An 1899 novel intended as a sequel to Poe’s Narrative of Arthur Gordon Pymin which Poe’s character Dirk Peters provides the ending to Poe’s story. The action takes place far from the sea, in Bellevue, Illinois, but is laced with several accounts of reading experiences. The story itself is firmly within the hollow earth tradition.
p. 32-33, on the reading of another character in Dake’s novel, Dr. Bainbridge: It appeared to me as we talked through the evening, that he had read about all that I had read, and much besides. He talked of English and French history with minute familiarity. Not only had he read English, French, and German literature, with such Spanish, Russian, and Italian works as had been translated into English; but he shamed me with the thoroughness of his knowledge of Scott, Dickens, Bulwer, Thackeray, and others of our best writers of fiction. Goethe he particularly admired. Of Cervantes he thought with the rest of us: He had read "Don Quixote," for the first time, when he was eighteen, and during a severe illness accompanied with intense melancholia; and he had laughed himself out of bed, and out of his melancholy. "Don Quixote " was, he said, the only book which he had ever read in solitude — that is, read to himself — which had compelled him to laugh aloud. Works of science, particularly scientific works in the domain of physics, he delighted in. His imagination was of a most charming character.
p. 34-35, again with Bainbridge: By the time we had smoked out a cigar
apiece, we were exchanging views and comments on such writers, English and American, as came to mind. One of the books that lay on my table was a copy of Byron; though most of the others were the works
of American authors — Hawthorne, Irving, Longfellow, Poe, and one or two others. He had picked up my Byron, and glancing at it had remarked that if all the poets were like Byron he would devote more time than he did to the reading of verse. I recall a remark that, with Byron’s personality in mind, he made as he returned the book to the table. "Poor fellow ! "he said. "But what are we to expect of a man who had a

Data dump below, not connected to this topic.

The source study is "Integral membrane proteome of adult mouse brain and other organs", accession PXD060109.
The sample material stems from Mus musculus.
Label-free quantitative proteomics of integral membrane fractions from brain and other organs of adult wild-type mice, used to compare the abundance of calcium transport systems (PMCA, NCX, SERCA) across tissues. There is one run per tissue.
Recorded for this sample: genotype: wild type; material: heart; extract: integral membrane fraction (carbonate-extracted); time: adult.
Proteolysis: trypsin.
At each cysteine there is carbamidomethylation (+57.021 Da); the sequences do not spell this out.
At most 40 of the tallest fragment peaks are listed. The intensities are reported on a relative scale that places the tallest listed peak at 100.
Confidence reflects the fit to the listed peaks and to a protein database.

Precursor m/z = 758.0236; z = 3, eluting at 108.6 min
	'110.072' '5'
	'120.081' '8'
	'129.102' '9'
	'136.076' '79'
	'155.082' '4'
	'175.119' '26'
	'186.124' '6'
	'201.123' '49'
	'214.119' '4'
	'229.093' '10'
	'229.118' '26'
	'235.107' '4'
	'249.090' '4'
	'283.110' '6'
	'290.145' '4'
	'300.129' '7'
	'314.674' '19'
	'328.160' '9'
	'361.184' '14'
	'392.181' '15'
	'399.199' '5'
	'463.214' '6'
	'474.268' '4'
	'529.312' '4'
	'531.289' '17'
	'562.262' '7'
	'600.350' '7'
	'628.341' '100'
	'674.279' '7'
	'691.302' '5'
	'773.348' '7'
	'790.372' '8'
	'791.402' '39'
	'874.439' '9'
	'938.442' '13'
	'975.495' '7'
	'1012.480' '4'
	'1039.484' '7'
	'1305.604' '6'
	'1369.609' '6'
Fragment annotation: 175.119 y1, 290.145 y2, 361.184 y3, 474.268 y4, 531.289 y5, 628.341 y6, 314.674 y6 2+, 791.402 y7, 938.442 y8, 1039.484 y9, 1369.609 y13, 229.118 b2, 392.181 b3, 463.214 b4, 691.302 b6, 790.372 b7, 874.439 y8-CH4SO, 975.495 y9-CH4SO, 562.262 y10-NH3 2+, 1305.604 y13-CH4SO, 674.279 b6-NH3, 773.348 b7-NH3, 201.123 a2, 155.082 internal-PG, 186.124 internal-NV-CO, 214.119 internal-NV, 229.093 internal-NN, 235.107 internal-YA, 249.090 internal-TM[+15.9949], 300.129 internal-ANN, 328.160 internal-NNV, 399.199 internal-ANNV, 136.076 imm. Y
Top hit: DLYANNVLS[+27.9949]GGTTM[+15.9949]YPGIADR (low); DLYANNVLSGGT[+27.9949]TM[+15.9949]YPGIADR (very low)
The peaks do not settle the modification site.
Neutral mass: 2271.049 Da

volcano for a mother, and an iceberg for a wife? A woman’s character is largely formed by the quality of men that enter into her life; a man’s, even more so by the quality of women that enter into his. I wonder if Byron ever intimately knew a true woman? — a woman at once intellectually and morally normal, in a good wholesome way — a
woman with a good brain and a warm heart? No man, in my opinion, is a really good man save through the influence of good women." [Other examples of reading are on p. 40 and 44 (Poe), 74 (Pym), 103ff (the unmade American author of “The Mistakes of the Gods, and Other Lectures.”
p. 74-75, on the tradition of a warm and delightful Antarctic: Now, one day in New York, about three years ago, I allowed myself a holiday, as was my custom from time to time after a period of severe study. On the day I speak of I entered the Astor Library, and was permitted to wander at my pleasure among the books. I carried in my hand one of the small camp stools which stood around the room, and whenever I found a book that particularly interested me, I would sit down and look it over. You understand, I was dissipating in this great treasure-house of books. About the middle of the afternoon I found myself in one of the most unfrequented of the library alcoves. There, on a shelf so high that I could just see over its edge as I stood on one of the library step-ladders, I found a strange little book, purporting to have been written in 1594. It
had fallen down behind the other books. It had a leather back, well-worn; I saw that it was a 1728 Leipsic publication; and possibly came to the Astor Library by presentation from its wise and liberal founder’s private library — though this is pure surmise. The book read much like other tales of the time, so far as its form went. I sat down to look at it — and I did not arise until I had read it to its end, some three hours later. I had not read two pages’ before I became satisfied that the book had more truth than fiction in it. To have assumed it wholly the work of imagination, I should have had to admit that the author was an artist of artists, exceeding, through his artfulness, in naturalness, all other fiction-writers. No; there was truth behind the statements in the little book —
truth at second or third hand, but truth.